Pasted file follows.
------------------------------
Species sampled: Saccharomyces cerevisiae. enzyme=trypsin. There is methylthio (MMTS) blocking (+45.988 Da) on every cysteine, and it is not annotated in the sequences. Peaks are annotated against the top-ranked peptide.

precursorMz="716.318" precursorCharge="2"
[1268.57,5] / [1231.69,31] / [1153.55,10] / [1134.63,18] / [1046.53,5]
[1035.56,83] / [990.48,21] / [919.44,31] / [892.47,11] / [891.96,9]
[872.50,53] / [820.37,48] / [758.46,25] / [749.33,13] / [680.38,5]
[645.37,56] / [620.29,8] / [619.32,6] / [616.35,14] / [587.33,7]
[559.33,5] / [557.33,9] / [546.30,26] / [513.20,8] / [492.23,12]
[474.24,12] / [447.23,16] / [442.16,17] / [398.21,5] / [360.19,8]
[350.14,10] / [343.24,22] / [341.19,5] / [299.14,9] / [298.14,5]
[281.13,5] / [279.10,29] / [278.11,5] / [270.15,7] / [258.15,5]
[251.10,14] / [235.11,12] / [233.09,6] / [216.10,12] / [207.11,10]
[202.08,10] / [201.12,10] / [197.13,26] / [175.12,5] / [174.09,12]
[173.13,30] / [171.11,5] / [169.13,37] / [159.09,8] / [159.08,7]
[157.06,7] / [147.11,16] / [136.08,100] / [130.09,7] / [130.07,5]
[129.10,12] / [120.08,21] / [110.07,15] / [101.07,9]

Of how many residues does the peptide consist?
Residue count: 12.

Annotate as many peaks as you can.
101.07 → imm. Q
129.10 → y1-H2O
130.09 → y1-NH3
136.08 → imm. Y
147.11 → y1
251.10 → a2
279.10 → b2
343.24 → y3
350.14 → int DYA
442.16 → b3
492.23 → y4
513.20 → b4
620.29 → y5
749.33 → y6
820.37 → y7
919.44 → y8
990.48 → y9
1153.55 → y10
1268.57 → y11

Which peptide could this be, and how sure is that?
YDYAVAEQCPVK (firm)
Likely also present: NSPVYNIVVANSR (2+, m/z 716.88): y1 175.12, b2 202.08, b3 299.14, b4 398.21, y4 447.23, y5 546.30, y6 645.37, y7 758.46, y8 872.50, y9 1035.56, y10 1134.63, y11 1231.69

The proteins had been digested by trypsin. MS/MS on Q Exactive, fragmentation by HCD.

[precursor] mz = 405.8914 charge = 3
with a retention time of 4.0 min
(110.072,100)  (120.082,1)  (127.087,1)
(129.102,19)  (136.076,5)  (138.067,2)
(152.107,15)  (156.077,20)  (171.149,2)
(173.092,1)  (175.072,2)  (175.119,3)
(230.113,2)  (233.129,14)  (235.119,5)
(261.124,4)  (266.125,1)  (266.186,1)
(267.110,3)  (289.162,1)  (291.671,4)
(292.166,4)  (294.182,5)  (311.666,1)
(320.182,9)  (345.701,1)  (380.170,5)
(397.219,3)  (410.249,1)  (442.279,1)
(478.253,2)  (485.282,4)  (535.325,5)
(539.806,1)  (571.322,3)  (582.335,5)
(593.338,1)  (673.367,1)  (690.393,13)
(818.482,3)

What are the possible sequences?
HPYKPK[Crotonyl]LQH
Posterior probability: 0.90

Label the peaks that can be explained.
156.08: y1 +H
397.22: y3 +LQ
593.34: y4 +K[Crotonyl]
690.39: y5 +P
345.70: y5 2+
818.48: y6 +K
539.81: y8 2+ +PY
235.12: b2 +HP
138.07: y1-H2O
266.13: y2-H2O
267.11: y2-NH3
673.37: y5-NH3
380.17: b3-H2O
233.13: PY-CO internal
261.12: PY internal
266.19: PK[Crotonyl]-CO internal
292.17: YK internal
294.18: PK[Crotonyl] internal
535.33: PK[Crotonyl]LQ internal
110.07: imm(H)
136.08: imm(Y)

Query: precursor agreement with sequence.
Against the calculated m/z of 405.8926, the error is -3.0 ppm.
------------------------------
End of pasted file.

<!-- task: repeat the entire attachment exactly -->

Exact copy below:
Species sampled: Saccharomyces cerevisiae. enzyme=trypsin. There is methylthio (MMTS) blocking (+45.988 Da) on every cysteine, and it is not annotated in the sequences. Peaks are annotated against the top-ranked peptide.

precursorMz="716.318" precursorCharge="2"
[1268.57,5] / [1231.69,31] / [1153.55,10] / [1134.63,18] / [1046.53,5]
[1035.56,83] / [990.48,21] / [919.44,31] / [892.47,11] / [891.96,9]
[872.50,53] / [820.37,48] / [758.46,25] / [749.33,13] / [680.38,5]
[645.37,56] / [620.29,8] / [619.32,6] / [616.35,14] / [587.33,7]
[559.33,5] / [557.33,9] / [546.30,26] / [513.20,8] / [492.23,12]
[474.24,12] / [447.23,16] / [442.16,17] / [398.21,5] / [360.19,8]
[350.14,10] / [343.24,22] / [341.19,5] / [299.14,9] / [298.14,5]
[281.13,5] / [279.10,29] / [278.11,5] / [270.15,7] / [258.15,5]
[251.10,14] / [235.11,12] / [233.09,6] / [216.10,12] / [207.11,10]
[202.08,10] / [201.12,10] / [197.13,26] / [175.12,5] / [174.09,12]
[173.13,30] / [171.11,5] / [169.13,37] / [159.09,8] / [159.08,7]
[157.06,7] / [147.11,16] / [136.08,100] / [130.09,7] / [130.07,5]
[129.10,12] / [120.08,21] / [110.07,15] / [101.07,9]

Of how many residues does the peptide consist?
Residue count: 12.

Annotate as many peaks as you can.
101.07 → imm. Q
129.10 → y1-H2O
130.09 → y1-NH3
136.08 → imm. Y
147.11 → y1
251.10 → a2
279.10 → b2
343.24 → y3
350.14 → int DYA
442.16 → b3
492.23 → y4
513.20 → b4
620.29 → y5
749.33 → y6
820.37 → y7
919.44 → y8
990.48 → y9
1153.55 → y10
1268.57 → y11

Which peptide could this be, and how sure is that?
YDYAVAEQCPVK (firm)
Likely also present: NSPVYNIVVANSR (2+, m/z 716.88): y1 175.12, b2 202.08, b3 299.14, b4 398.21, y4 447.23, y5 546.30, y6 645.37, y7 758.46, y8 872.50, y9 1035.56, y10 1134.63, y11 1231.69

The proteins had been digested by trypsin. MS/MS on Q Exactive, fragmentation by HCD.

[precursor] mz = 405.8914 charge = 3
with a retention time of 4.0 min
(110.072,100)  (120.082,1)  (127.087,1)
(129.102,19)  (136.076,5)  (138.067,2)
(152.107,15)  (156.077,20)  (171.149,2)
(173.092,1)  (175.072,2)  (175.119,3)
(230.113,2)  (233.129,14)  (235.119,5)
(261.124,4)  (266.125,1)  (266.186,1)
(267.110,3)  (289.162,1)  (291.671,4)
(292.166,4)  (294.182,5)  (311.666,1)
(320.182,9)  (345.701,1)  (380.170,5)
(397.219,3)  (410.249,1)  (442.279,1)
(478.253,2)  (485.282,4)  (535.325,5)
(539.806,1)  (571.322,3)  (582.335,5)
(593.338,1)  (673.367,1)  (690.393,13)
(818.482,3)

What are the possible sequences?
HPYKPK[Crotonyl]LQH
Posterior probability: 0.90

Label the peaks that can be explained.
156.08: y1 +H
397.22: y3 +LQ
593.34: y4 +K[Crotonyl]
690.39: y5 +P
345.70: y5 2+
818.48: y6 +K
539.81: y8 2+ +PY
235.12: b2 +HP
138.07: y1-H2O
266.13: y2-H2O
267.11: y2-NH3
673.37: y5-NH3
380.17: b3-H2O
233.13: PY-CO internal
261.12: PY internal
266.19: PK[Crotonyl]-CO internal
292.17: YK internal
294.18: PK[Crotonyl] internal
535.33: PK[Crotonyl]LQ internal
110.07: imm(H)
136.08: imm(Y)

Query: precursor agreement with sequence.
Against the calculated m/z of 405.8926, the error is -3.0 ppm.